Abstract Background In most fungi, quinone-dependent Class-II dihydroorotate dehydrogenases (DHODs) are essential for pyrimidine biosynthesis. Coupling of these Class-II DHODHs to mitochondrial respiration makes their in vivo activity dependent on oxygen availability. Saccharomyces cerevisiae and closely related yeast species harbor a cytosolic Class-I DHOD (Ura1) that uses fumarate as electron acceptor and thereby enables anaerobic pyrimidine synthesis. Here, we investigate DHODs from three fungi (the Neocallimastigomycete Anaeromyces robustus and the yeasts Schizosaccharomyces japonicus and Dekkera bruxellensis) that can grow anaerobically but, based on genome analysis, only harbor a Class-II DHOD. Results Heterologous expression of putative Class-II DHOD-encoding genes from fungi capable of anaerobic, pyrimidine-prototrophic growth (Arura9, SjURA9, DbURA9) in an S. cerevisiae ura1Δ strain supported aerobic as well as anaerobic pyrimidine prototrophy. A strain expressing DbURA9 showed delayed anaerobic growth without pyrimidine supplementation. Adapted faster growing DbURA9-expressing strains showed mutations in FUM1, which encodes fumarase. GFP-tagged SjUra9 and DbUra9 were localized to S. cerevisiae mitochondria, while ArUra9, whose sequence lacked a mitochondrial targeting sequence, was localized to the yeast cytosol. Experiments with cell extracts showed that ArUra9 used free FAD and FMN as electron acceptors. Expression of SjURA9 in S. cerevisiae reproducibly led to loss of respiratory competence and mitochondrial DNA. A cysteine residue (C265 in SjUra9) in the active sites of all three anaerobically active Ura9 orthologs was shown to be essential for anaerobic activity of SjUra9 but not of ArUra9. Conclusions Activity of fungal Class-II DHODs was long thought to be dependent on an active respiratory chain, which in most fungi requires the presence of oxygen. By heterologous expression experiments in S. cerevisiae, this study shows that phylogenetically distant fungi independently evolved Class-II dihydroorotate dehydrogenases that enable anaerobic pyrimidine biosynthesis. Further structure–function studies are required to understand the mechanistic basis for the anaerobic activity of Class-II DHODs and an observed loss of respiratory competence in S. cerevisiae strains expressing an anaerobically active DHOD from Sch. japonicus.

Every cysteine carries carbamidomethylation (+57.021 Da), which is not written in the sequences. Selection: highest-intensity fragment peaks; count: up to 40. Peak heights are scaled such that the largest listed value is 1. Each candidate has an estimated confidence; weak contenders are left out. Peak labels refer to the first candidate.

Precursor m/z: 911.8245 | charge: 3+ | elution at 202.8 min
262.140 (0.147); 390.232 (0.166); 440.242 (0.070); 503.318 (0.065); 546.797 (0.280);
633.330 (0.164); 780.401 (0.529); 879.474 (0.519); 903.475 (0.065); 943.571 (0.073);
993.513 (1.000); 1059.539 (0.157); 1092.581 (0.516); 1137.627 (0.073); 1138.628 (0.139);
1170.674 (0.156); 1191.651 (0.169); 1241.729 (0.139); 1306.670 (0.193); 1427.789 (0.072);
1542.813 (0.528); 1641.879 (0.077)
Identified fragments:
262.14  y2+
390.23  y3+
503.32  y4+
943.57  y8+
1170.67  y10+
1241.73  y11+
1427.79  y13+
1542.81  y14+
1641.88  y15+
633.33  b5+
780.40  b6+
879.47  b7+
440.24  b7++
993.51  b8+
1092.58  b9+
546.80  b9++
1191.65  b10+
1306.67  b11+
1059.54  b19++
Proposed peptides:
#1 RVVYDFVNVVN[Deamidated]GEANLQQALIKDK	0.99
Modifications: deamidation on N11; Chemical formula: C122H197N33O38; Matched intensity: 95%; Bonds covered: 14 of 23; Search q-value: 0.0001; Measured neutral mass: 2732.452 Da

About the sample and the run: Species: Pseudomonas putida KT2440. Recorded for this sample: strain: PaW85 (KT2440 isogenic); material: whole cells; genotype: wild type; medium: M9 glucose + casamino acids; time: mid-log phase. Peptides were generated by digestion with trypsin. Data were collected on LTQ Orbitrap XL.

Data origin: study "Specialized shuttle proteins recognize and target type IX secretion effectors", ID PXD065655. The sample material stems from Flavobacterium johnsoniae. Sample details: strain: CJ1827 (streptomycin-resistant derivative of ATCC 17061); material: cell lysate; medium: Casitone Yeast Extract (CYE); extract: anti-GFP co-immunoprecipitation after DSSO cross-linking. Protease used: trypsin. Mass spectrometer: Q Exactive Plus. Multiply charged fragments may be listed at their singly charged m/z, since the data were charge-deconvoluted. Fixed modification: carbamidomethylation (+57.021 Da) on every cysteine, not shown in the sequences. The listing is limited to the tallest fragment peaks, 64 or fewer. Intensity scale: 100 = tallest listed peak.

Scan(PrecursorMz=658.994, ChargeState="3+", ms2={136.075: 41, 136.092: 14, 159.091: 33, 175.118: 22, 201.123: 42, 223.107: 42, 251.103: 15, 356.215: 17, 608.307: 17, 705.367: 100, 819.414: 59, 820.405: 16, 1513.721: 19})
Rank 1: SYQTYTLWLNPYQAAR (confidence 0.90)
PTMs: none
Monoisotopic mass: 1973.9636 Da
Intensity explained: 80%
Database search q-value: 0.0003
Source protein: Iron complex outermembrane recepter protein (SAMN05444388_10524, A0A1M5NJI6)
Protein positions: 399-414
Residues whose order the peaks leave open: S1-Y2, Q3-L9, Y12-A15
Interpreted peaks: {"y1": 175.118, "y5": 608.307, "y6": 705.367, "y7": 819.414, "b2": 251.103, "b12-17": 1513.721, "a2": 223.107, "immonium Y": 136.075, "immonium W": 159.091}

2021 ◽